Jenna, our General Manager from our incentive team, was recently invited to join a group on an educational trip to visit Turkey. She travelled with fellow South African industry colleagues to Cappadocia and Istanbul. Here’s what she had to say:
Turkey has, in recent years, become a popular place to visit and for many great reasons. Bridging two continents — Europe and Asia — and having been invaded, settled, colonised, and lived in by many different cultures, Turkey is a land of co-existing contrasts.
Visit Turkey: Istanbul
Since most visitors to Turkey will fly into the capital of Istanbul, we’ll start there. This is an enormous city that straddles the Bosphorus Strait. The Bosphorus forms the physical border of Europe and Asia, creating the Western and Eastern sides of Istanbul.
By far and away one of the highlights of any visit to Istanbul is the ancient city centre. This is where you’ll find the Hagia Sofia, the Blue Mosque, the Topkapi Palace, the Süleymaniye Mosque, as well as many intriguingly windy streets and incredible views over the Bosphorus.
The Hagia Sofia & The Blue Mosque
No visit to Istanbul (you can hardly visit Turkey without going) would be complete without seeing both the Hagia Sofia (locally spelt Aya Sofia) and the Blue Mosque (the Sultanahmet Camii or Mosque). The Hagia Sofia was built as a vast Christian cathedral and was the most important church in Christianity for more than 900 years.
When the Ottomans landed, it was converted into a mosque, with minarets and fountains adding to its splendour. Of course, the Sultan Ahmed had to build something to rival its magnificence and commissioned what is known today as the Blue Mosque. The inside is tiled with thousands of blue and white tiles creating intricate patterns and giving it its nickname.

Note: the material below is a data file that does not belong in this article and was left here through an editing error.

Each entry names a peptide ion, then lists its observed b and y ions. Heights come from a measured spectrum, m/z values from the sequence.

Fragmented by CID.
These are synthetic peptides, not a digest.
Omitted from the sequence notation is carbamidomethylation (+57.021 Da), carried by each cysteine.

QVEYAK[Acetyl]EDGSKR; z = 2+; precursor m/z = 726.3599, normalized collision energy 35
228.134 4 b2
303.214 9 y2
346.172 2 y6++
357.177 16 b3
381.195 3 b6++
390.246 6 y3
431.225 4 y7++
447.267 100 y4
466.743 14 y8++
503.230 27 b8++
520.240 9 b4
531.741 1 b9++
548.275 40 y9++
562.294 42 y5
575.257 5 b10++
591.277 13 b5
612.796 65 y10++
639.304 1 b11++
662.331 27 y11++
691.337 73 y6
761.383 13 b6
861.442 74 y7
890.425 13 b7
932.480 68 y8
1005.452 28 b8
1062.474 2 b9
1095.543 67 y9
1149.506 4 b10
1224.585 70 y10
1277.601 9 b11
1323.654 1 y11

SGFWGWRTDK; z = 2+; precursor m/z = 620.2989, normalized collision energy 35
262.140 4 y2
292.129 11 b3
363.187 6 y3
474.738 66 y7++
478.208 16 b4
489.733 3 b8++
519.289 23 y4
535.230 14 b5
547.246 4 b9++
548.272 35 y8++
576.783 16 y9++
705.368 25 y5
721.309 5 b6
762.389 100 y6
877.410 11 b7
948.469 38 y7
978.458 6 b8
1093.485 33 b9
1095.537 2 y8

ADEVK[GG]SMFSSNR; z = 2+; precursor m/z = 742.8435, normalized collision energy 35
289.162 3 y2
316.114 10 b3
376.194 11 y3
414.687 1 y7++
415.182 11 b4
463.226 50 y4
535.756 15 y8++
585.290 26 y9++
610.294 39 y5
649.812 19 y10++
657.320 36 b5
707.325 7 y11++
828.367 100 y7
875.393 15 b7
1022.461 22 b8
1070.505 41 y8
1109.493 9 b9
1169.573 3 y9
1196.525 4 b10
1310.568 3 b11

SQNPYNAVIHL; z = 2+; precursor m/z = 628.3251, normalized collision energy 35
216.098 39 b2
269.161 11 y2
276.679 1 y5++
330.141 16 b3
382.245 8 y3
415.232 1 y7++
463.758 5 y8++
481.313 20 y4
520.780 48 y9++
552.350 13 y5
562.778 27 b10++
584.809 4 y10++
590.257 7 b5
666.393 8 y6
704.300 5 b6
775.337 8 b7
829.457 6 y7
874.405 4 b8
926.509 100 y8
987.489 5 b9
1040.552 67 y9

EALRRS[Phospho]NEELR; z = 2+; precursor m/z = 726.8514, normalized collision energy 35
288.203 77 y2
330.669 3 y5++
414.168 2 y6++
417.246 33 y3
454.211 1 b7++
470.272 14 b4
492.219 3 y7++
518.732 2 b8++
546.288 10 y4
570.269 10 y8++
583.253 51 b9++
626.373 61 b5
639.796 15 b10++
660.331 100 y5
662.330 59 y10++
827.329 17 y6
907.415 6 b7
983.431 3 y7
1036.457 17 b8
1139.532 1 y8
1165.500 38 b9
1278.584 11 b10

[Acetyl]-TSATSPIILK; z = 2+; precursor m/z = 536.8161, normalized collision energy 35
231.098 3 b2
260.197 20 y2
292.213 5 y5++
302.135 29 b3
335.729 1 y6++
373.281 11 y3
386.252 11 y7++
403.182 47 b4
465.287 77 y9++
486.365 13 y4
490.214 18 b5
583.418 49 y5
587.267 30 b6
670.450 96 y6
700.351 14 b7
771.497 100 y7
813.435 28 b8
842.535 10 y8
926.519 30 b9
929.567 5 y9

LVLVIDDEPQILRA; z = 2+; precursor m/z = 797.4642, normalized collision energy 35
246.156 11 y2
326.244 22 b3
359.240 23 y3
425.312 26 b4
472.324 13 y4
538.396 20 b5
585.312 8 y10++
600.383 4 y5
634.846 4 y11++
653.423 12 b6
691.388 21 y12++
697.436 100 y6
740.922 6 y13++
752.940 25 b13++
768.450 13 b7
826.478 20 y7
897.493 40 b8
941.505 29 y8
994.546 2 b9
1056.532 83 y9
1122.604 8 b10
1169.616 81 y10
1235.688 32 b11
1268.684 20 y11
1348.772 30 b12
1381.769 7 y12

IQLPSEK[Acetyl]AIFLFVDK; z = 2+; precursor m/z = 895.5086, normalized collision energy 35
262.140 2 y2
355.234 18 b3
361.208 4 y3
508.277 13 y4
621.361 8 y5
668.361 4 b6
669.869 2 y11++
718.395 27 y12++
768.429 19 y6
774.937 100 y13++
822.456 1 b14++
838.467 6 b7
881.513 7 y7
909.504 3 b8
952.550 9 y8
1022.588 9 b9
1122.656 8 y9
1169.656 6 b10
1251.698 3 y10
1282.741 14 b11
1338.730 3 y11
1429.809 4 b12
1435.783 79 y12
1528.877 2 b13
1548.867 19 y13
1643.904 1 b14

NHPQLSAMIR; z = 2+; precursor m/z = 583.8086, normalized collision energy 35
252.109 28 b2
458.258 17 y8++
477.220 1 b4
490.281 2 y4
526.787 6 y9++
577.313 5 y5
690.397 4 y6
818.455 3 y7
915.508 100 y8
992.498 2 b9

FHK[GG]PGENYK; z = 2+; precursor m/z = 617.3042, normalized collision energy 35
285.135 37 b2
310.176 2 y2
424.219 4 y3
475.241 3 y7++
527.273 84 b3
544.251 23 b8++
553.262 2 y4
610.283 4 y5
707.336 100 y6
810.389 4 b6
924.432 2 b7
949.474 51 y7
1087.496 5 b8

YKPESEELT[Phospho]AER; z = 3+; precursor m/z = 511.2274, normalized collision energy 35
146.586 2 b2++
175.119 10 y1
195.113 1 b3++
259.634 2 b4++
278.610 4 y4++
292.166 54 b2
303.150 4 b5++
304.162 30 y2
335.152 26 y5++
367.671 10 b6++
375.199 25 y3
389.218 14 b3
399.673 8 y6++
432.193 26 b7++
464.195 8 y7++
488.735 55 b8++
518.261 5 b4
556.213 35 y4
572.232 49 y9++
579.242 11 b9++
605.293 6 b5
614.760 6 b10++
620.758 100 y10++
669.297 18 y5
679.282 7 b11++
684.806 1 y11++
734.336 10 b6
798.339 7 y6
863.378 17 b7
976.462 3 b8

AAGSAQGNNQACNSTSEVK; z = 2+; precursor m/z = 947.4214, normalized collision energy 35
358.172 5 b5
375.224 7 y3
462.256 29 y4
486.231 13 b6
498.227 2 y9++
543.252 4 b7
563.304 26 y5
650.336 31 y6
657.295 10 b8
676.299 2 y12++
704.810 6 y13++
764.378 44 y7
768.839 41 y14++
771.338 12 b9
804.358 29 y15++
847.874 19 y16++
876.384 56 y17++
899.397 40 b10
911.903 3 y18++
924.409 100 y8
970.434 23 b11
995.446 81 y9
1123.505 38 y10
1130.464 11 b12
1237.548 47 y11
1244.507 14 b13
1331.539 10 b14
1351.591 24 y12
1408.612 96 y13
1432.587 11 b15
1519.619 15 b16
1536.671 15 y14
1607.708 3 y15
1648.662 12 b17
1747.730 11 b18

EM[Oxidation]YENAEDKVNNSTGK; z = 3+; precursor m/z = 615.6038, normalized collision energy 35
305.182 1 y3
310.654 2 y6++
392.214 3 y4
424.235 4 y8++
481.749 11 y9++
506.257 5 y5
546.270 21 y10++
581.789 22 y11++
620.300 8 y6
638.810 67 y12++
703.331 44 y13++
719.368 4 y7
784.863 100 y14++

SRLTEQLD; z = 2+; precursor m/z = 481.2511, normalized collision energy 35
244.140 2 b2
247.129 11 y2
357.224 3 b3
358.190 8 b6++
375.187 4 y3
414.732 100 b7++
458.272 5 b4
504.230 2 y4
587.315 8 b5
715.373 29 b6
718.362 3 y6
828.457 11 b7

The Bazaars & Bosphorus
Once the end of the Great Silk Road, Istanbul has been a centre of commerce for longer than anyone can remember. One great highlight is a visit to the maze of 65 streets lined with 4000 shops, tea rooms and stalls known as the Grand Bazaar. There’s a central covered building that forms the heart of the market, but make sure to wander the circling streets for some great bargains. And remember to haggle, it’s expected!
Remember that incredible watercourse, the Bosphorus, that splits the city in half? There’s no better way to experience the city than on a private cruise down this river. During the day, you’ll see the houses lining the river, each side slightly different. The buildings climbing the sides, with the minarets of the Mosques on the one side and the modern tower blocks on the other. In the evening, watch the lights twinkle on and find out why its called the Golden Horn (hint: it’s the sunset light!).
Galata & Karaköy
On the eastern side of the river — many of the old attractions are on the western side — lies the Galata Tower and the vibey neighbourhood of Karaköy. Galata, home to the Galata Tower and the famous pedestrianised shopping street of İstiklal Caddesi, is a wonderful place to lose yourself for a few hours. The views from the top of the Tower are breathtaking and wandering through or taking the tram up İstiklal Caddesi are not to be missed.
Make sure to take the Taksim Tünel, one of the world’s oldest underground funicular systems left still functioning, to our next stop, Karaköy. As gentrification spreads throughout this once rundown city, neighbourhoods spring up where industria used to live. From modern art galleries and chic coffee shops to hidden rooftop churches and traditional hammams (Turkish bath), Karaköy is a fascinating microcosm of the greater city of Istanbul.